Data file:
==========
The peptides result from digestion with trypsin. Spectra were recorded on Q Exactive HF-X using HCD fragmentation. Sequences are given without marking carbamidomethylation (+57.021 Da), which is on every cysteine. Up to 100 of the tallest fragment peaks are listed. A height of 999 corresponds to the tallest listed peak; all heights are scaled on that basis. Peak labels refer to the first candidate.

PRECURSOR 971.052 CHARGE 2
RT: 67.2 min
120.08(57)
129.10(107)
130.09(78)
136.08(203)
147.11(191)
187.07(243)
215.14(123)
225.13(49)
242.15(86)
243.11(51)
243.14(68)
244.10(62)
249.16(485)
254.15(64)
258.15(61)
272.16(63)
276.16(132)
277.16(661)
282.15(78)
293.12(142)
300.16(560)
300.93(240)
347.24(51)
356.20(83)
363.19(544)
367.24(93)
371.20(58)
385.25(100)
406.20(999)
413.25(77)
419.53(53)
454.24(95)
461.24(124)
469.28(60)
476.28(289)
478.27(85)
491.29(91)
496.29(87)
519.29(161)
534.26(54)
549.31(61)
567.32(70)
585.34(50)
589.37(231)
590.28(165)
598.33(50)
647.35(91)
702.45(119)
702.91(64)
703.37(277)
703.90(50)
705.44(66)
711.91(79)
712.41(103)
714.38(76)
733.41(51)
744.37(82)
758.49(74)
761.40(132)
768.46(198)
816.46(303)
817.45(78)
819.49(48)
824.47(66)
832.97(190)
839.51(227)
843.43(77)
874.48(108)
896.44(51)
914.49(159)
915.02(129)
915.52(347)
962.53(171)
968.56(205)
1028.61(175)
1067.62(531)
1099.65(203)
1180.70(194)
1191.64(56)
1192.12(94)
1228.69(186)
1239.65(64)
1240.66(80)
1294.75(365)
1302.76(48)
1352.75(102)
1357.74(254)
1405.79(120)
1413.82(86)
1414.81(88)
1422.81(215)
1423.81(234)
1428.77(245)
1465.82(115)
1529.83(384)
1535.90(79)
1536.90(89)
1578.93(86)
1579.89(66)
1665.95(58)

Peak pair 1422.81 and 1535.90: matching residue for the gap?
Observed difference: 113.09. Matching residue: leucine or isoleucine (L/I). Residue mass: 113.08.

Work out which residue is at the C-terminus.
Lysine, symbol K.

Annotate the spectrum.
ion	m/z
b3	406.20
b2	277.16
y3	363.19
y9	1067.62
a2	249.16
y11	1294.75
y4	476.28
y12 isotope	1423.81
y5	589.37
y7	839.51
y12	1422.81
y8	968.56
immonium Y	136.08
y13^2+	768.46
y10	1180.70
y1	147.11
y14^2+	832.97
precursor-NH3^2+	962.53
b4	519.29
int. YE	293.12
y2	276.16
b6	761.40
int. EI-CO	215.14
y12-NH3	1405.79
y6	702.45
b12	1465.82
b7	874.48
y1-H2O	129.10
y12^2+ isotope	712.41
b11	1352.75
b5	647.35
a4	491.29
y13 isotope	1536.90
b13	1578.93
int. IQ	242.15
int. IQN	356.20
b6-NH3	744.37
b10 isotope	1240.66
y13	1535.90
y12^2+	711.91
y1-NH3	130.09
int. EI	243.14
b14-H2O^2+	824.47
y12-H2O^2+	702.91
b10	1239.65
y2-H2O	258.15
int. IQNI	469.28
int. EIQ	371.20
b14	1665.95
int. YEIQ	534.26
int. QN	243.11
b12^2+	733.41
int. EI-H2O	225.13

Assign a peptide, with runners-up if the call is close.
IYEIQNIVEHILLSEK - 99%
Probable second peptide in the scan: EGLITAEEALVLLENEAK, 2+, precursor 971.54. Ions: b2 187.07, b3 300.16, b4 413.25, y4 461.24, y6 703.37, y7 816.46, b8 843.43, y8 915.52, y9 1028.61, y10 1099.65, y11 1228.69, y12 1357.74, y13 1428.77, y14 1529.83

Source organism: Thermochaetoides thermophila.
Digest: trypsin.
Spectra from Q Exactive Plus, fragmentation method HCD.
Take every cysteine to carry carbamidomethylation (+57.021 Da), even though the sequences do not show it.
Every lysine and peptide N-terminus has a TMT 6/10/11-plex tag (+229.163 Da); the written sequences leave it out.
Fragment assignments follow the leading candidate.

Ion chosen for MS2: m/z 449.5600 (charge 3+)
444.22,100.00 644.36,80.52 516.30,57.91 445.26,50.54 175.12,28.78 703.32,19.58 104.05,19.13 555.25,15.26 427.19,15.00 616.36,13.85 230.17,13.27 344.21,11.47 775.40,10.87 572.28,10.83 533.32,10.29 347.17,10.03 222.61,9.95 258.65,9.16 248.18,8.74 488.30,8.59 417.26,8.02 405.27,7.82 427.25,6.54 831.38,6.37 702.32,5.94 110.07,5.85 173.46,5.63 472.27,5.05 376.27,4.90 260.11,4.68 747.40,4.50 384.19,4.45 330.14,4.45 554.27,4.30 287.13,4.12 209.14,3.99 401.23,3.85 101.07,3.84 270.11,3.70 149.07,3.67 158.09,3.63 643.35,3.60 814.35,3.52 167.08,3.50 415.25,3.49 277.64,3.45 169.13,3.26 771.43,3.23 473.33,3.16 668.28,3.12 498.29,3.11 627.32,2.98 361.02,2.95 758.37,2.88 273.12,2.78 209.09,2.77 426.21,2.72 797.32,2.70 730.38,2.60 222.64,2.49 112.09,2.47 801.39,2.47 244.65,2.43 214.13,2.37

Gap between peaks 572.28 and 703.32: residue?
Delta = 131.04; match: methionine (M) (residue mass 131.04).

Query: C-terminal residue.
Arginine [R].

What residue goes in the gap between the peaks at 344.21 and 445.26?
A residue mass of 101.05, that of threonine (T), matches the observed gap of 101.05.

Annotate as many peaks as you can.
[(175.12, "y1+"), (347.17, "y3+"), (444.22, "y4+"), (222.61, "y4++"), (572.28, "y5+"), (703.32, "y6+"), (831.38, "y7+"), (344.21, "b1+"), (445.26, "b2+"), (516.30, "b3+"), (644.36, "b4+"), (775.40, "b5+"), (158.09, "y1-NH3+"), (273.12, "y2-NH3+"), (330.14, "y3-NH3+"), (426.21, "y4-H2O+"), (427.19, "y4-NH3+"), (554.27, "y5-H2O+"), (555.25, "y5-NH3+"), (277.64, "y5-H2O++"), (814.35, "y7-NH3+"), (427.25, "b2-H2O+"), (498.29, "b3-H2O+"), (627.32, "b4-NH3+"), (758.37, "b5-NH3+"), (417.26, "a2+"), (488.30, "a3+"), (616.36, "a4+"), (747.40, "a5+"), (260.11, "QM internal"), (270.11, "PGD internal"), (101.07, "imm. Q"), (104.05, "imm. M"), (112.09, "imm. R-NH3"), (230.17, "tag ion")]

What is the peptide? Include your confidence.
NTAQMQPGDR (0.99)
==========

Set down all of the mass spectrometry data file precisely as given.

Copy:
The peptides result from digestion with trypsin. Spectra were recorded on Q Exactive HF-X using HCD fragmentation. Sequences are given without marking carbamidomethylation (+57.021 Da), which is on every cysteine. Up to 100 of the tallest fragment peaks are listed. A height of 999 corresponds to the tallest listed peak; all heights are scaled on that basis. Peak labels refer to the first candidate.

PRECURSOR 971.052 CHARGE 2
RT: 67.2 min
120.08(57)
129.10(107)
130.09(78)
136.08(203)
147.11(191)
187.07(243)
215.14(123)
225.13(49)
242.15(86)
243.11(51)
243.14(68)
244.10(62)
249.16(485)
254.15(64)
258.15(61)
272.16(63)
276.16(132)
277.16(661)
282.15(78)
293.12(142)
300.16(560)
300.93(240)
347.24(51)
356.20(83)
363.19(544)
367.24(93)
371.20(58)
385.25(100)
406.20(999)
413.25(77)
419.53(53)
454.24(95)
461.24(124)
469.28(60)
476.28(289)
478.27(85)
491.29(91)
496.29(87)
519.29(161)
534.26(54)
549.31(61)
567.32(70)
585.34(50)
589.37(231)
590.28(165)
598.33(50)
647.35(91)
702.45(119)
702.91(64)
703.37(277)
703.90(50)
705.44(66)
711.91(79)
712.41(103)
714.38(76)
733.41(51)
744.37(82)
758.49(74)
761.40(132)
768.46(198)
816.46(303)
817.45(78)
819.49(48)
824.47(66)
832.97(190)
839.51(227)
843.43(77)
874.48(108)
896.44(51)
914.49(159)
915.02(129)
915.52(347)
962.53(171)
968.56(205)
1028.61(175)
1067.62(531)
1099.65(203)
1180.70(194)
1191.64(56)
1192.12(94)
1228.69(186)
1239.65(64)
1240.66(80)
1294.75(365)
1302.76(48)
1352.75(102)
1357.74(254)
1405.79(120)
1413.82(86)
1414.81(88)
1422.81(215)
1423.81(234)
1428.77(245)
1465.82(115)
1529.83(384)
1535.90(79)
1536.90(89)
1578.93(86)
1579.89(66)
1665.95(58)

Peak pair 1422.81 and 1535.90: matching residue for the gap?
Observed difference: 113.09. Matching residue: leucine or isoleucine (L/I). Residue mass: 113.08.

Work out which residue is at the C-terminus.
Lysine, symbol K.

Annotate the spectrum.
ion	m/z
b3	406.20
b2	277.16
y3	363.19
y9	1067.62
a2	249.16
y11	1294.75
y4	476.28
y12 isotope	1423.81
y5	589.37
y7	839.51
y12	1422.81
y8	968.56
immonium Y	136.08
y13^2+	768.46
y10	1180.70
y1	147.11
y14^2+	832.97
precursor-NH3^2+	962.53
b4	519.29
int. YE	293.12
y2	276.16
b6	761.40
int. EI-CO	215.14
y12-NH3	1405.79
y6	702.45
b12	1465.82
b7	874.48
y1-H2O	129.10
y12^2+ isotope	712.41
b11	1352.75
b5	647.35
a4	491.29
y13 isotope	1536.90
b13	1578.93
int. IQ	242.15
int. IQN	356.20
b6-NH3	744.37
b10 isotope	1240.66
y13	1535.90
y12^2+	711.91
y1-NH3	130.09
int. EI	243.14
b14-H2O^2+	824.47
y12-H2O^2+	702.91
b10	1239.65
y2-H2O	258.15
int. IQNI	469.28
int. EIQ	371.20
b14	1665.95
int. YEIQ	534.26
int. QN	243.11
b12^2+	733.41
int. EI-H2O	225.13

Assign a peptide, with runners-up if the call is close.
IYEIQNIVEHILLSEK - 99%
Probable second peptide in the scan: EGLITAEEALVLLENEAK, 2+, precursor 971.54. Ions: b2 187.07, b3 300.16, b4 413.25, y4 461.24, y6 703.37, y7 816.46, b8 843.43, y8 915.52, y9 1028.61, y10 1099.65, y11 1228.69, y12 1357.74, y13 1428.77, y14 1529.83

Source organism: Thermochaetoides thermophila.
Digest: trypsin.
Spectra from Q Exactive Plus, fragmentation method HCD.
Take every cysteine to carry carbamidomethylation (+57.021 Da), even though the sequences do not show it.
Every lysine and peptide N-terminus has a TMT 6/10/11-plex tag (+229.163 Da); the written sequences leave it out.
Fragment assignments follow the leading candidate.

Ion chosen for MS2: m/z 449.5600 (charge 3+)
444.22,100.00 644.36,80.52 516.30,57.91 445.26,50.54 175.12,28.78 703.32,19.58 104.05,19.13 555.25,15.26 427.19,15.00 616.36,13.85 230.17,13.27 344.21,11.47 775.40,10.87 572.28,10.83 533.32,10.29 347.17,10.03 222.61,9.95 258.65,9.16 248.18,8.74 488.30,8.59 417.26,8.02 405.27,7.82 427.25,6.54 831.38,6.37 702.32,5.94 110.07,5.85 173.46,5.63 472.27,5.05 376.27,4.90 260.11,4.68 747.40,4.50 384.19,4.45 330.14,4.45 554.27,4.30 287.13,4.12 209.14,3.99 401.23,3.85 101.07,3.84 270.11,3.70 149.07,3.67 158.09,3.63 643.35,3.60 814.35,3.52 167.08,3.50 415.25,3.49 277.64,3.45 169.13,3.26 771.43,3.23 473.33,3.16 668.28,3.12 498.29,3.11 627.32,2.98 361.02,2.95 758.37,2.88 273.12,2.78 209.09,2.77 426.21,2.72 797.32,2.70 730.38,2.60 222.64,2.49 112.09,2.47 801.39,2.47 244.65,2.43 214.13,2.37

Gap between peaks 572.28 and 703.32: residue?
Delta = 131.04; match: methionine (M) (residue mass 131.04).

Query: C-terminal residue.
Arginine [R].

What residue goes in the gap between the peaks at 344.21 and 445.26?
A residue mass of 101.05, that of threonine (T), matches the observed gap of 101.05.

Annotate as many peaks as you can.
[(175.12, "y1+"), (347.17, "y3+"), (444.22, "y4+"), (222.61, "y4++"), (572.28, "y5+"), (703.32, "y6+"), (831.38, "y7+"), (344.21, "b1+"), (445.26, "b2+"), (516.30, "b3+"), (644.36, "b4+"), (775.40, "b5+"), (158.09, "y1-NH3+"), (273.12, "y2-NH3+"), (330.14, "y3-NH3+"), (426.21, "y4-H2O+"), (427.19, "y4-NH3+"), (554.27, "y5-H2O+"), (555.25, "y5-NH3+"), (277.64, "y5-H2O++"), (814.35, "y7-NH3+"), (427.25, "b2-H2O+"), (498.29, "b3-H2O+"), (627.32, "b4-NH3+"), (758.37, "b5-NH3+"), (417.26, "a2+"), (488.30, "a3+"), (616.36, "a4+"), (747.40, "a5+"), (260.11, "QM internal"), (270.11, "PGD internal"), (101.07, "imm. Q"), (104.05, "imm. M"), (112.09, "imm. R-NH3"), (230.17, "tag ion")]

What is the peptide? Include your confidence.
NTAQMQPGDR (0.99)